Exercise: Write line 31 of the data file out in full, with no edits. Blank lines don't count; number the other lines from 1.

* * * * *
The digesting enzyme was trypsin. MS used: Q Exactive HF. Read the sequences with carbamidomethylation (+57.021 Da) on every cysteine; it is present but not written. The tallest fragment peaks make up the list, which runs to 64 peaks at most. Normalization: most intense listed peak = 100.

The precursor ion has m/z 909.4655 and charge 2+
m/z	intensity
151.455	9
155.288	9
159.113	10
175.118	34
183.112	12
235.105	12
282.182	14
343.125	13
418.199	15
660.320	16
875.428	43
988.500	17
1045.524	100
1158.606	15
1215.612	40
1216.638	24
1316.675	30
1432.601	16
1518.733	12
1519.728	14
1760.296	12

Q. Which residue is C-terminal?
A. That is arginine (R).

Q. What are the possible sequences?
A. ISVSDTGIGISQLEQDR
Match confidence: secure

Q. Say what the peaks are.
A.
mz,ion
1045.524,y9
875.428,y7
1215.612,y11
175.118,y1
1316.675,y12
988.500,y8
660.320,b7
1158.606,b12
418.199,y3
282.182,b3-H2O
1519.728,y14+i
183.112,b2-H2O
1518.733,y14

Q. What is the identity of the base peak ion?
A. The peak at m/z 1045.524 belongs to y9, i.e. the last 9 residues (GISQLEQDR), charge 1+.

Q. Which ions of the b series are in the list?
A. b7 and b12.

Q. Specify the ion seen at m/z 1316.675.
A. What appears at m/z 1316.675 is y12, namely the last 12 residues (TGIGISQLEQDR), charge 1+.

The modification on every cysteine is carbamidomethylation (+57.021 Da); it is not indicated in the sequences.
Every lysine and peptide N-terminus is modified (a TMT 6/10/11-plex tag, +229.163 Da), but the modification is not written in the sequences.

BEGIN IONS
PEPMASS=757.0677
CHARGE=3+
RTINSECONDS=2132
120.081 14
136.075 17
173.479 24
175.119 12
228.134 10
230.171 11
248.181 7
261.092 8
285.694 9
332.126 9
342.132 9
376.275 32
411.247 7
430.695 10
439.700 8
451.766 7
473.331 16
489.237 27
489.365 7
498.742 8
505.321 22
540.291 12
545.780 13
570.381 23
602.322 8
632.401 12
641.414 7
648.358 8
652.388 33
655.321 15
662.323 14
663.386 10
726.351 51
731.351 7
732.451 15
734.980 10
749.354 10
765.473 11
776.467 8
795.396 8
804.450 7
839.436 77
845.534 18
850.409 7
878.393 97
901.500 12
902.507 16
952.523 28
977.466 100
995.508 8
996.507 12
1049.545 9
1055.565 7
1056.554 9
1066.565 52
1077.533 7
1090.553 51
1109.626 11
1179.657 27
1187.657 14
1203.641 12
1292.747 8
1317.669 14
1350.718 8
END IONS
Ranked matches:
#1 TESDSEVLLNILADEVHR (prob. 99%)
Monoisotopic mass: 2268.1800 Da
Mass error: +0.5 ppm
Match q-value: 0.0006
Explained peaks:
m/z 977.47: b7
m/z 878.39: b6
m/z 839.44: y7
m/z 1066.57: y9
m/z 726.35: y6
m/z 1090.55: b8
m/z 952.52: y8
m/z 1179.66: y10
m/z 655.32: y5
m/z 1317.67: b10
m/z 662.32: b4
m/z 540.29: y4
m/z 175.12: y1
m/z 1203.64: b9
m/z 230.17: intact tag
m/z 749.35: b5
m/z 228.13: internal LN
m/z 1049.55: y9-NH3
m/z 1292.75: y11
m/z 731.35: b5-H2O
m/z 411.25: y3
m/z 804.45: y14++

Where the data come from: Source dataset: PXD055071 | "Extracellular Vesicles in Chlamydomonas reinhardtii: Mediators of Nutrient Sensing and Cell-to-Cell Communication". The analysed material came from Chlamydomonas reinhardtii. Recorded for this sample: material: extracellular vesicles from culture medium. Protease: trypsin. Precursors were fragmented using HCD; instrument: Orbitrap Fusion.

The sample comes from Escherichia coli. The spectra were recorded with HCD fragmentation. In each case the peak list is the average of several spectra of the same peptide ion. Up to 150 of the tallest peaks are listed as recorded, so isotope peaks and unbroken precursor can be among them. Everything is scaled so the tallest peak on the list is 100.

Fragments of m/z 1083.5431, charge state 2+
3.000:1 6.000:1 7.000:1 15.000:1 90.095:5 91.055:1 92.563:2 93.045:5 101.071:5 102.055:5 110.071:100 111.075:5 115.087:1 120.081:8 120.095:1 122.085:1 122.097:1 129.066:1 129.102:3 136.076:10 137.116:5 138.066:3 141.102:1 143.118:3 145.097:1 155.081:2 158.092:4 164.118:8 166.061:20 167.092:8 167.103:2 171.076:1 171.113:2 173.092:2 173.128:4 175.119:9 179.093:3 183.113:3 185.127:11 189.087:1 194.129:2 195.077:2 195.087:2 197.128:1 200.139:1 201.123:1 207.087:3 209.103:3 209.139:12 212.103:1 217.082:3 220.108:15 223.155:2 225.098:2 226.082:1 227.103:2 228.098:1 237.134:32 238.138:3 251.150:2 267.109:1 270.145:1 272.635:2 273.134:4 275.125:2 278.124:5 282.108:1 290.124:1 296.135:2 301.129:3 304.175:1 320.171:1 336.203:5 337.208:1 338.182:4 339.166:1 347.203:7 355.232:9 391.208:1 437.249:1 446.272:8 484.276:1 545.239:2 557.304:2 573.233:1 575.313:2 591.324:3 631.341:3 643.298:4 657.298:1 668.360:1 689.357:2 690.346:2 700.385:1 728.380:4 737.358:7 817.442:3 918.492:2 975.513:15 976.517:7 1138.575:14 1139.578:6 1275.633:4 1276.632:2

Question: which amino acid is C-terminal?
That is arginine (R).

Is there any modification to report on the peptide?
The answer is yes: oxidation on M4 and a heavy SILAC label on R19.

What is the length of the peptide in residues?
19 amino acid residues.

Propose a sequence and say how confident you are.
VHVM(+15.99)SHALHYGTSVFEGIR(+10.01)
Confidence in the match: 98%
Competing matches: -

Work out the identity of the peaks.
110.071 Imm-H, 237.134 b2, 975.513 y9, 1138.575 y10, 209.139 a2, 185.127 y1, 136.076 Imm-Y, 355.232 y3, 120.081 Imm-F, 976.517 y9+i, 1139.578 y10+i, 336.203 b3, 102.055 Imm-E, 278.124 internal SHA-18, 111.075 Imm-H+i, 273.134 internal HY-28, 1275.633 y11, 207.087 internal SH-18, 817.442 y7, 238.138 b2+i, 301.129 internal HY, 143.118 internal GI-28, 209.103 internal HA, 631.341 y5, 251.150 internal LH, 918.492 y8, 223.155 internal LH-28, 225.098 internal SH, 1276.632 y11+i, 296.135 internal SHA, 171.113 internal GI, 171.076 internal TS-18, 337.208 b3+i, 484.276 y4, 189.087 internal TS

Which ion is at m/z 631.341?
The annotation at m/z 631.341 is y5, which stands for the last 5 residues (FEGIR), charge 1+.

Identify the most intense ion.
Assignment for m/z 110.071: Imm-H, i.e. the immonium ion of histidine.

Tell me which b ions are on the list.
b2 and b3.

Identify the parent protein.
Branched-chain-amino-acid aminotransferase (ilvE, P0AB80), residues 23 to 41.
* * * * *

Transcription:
A.